Russia sends military trainers, troops to Niger

Russia sends military trainers, troops to Niger
Russia sends military trainers, troops to Niger

Russian military personnel arrived in Niamey to train their soldiers and set up an air defense system. Russia has been trying to build stronger ties with several African nations currently ruled by military juntas.

The Russian defense ministry sent military personnel and trainers to Niger on Wednesday to install systems and train soldiers, Nigerien state TV RTN said.

The channel showed people and goods being unloaded from a military cargo plane, with images showing Russian Ilyushin-76 aircraft. 

The dispatch of Russian personnel to the African nation is part of a recent agreement between Niger’s military junta leader Abdourahamane Tchiani and Russian President Vladimir Putin. The two countries are trying to increase cooperation.

“We are here to train the Nigerien army … (and) to develop military cooperation between Russia and Niger,” a trainer dressed in camouflage with most of his face covered told RTN.

The channel also reported that Russia also had plans to install an anti-aircraft system.

Niger’s strained ties with the West

The junta’s growing closeness with Russia has sparked alarm from the US. 

The Nigerien junta in March said it has revoked an accord with the US government which allowed American troops to operate on two of its bases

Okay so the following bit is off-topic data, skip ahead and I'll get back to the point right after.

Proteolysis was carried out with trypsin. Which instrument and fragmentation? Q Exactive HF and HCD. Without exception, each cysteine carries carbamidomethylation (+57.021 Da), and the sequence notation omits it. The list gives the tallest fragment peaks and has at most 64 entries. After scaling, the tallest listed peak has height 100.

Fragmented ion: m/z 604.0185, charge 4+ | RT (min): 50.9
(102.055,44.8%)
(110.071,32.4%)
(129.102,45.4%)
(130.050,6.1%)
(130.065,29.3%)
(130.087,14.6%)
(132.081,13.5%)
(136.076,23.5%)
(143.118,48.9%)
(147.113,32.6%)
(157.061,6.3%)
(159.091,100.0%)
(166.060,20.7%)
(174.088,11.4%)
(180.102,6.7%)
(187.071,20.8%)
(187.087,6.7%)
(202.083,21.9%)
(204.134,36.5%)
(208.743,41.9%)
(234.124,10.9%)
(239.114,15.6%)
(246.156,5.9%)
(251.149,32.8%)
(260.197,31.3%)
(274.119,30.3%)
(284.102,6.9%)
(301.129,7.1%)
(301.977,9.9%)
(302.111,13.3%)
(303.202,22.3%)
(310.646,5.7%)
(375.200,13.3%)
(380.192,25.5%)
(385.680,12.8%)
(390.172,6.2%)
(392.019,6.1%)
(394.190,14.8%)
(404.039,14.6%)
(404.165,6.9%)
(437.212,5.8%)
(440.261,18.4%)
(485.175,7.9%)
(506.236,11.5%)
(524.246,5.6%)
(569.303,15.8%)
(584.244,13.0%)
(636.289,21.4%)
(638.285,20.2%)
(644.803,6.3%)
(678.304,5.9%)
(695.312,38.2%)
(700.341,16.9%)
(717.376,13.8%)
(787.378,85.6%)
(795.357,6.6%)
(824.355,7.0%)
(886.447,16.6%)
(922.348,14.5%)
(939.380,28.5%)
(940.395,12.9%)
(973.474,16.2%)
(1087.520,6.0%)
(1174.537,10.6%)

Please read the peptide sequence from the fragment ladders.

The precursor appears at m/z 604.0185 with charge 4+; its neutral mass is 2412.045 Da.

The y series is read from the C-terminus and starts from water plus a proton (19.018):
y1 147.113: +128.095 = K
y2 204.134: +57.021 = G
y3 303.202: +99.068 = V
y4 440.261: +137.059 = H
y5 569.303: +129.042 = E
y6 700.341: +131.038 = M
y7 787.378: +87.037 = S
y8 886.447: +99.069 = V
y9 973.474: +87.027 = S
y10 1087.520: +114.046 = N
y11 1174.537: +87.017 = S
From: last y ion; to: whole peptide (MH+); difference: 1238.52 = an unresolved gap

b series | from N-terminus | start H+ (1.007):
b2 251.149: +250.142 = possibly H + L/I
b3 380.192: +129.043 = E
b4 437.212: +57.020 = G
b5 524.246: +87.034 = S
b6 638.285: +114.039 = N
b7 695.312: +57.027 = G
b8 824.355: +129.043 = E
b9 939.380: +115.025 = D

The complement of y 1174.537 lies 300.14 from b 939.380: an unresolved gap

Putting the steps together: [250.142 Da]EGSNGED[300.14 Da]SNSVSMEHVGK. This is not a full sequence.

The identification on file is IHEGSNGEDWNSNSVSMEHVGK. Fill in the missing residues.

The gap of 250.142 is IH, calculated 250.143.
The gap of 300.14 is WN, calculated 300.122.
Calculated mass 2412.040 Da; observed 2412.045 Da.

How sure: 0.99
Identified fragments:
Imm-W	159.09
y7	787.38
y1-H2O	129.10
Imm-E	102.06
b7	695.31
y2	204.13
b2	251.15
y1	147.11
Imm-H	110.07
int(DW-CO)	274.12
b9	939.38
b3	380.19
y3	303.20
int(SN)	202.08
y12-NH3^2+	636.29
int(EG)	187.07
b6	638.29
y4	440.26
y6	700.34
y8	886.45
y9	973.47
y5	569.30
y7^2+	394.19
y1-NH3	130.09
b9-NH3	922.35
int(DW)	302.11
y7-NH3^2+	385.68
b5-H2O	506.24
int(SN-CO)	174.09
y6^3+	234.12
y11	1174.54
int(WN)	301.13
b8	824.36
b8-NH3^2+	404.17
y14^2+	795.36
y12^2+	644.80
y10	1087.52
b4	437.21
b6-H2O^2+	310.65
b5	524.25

Around 1,000 US military personnel had operated from the country as of 2023, and the US government had also built a drone base that cost more than $100 million (€92.7 million).

Coups spread across West Africa, as Russia pushes for more influence in region

Niger and its neighbors Mali and Burkina Faso have witnessed several military coups in the past few years. The juntas of these countries have ended long-established military deals with former colonial power France, and formed the Alliance of Sahel States (AES).

Russia has ramped up efforts to build stronger relations with African nations, positioning itself as a military power without a colonial past.

Prior to the military coup last July, Niger and the US, France and some other European countries were cooperating to fight against Islamist militias in the Sahel region.

Violence has grown in the region since the coups, with a 38% rise reported in the central Sahel region in 2023, said the US-based Armed Conflict Location and Event Data Project (ACLED).

The International Organization of Migration said on Monday that 3 million people have been displaced, as a humanitarian crisis ensues in the region.

Source: Dw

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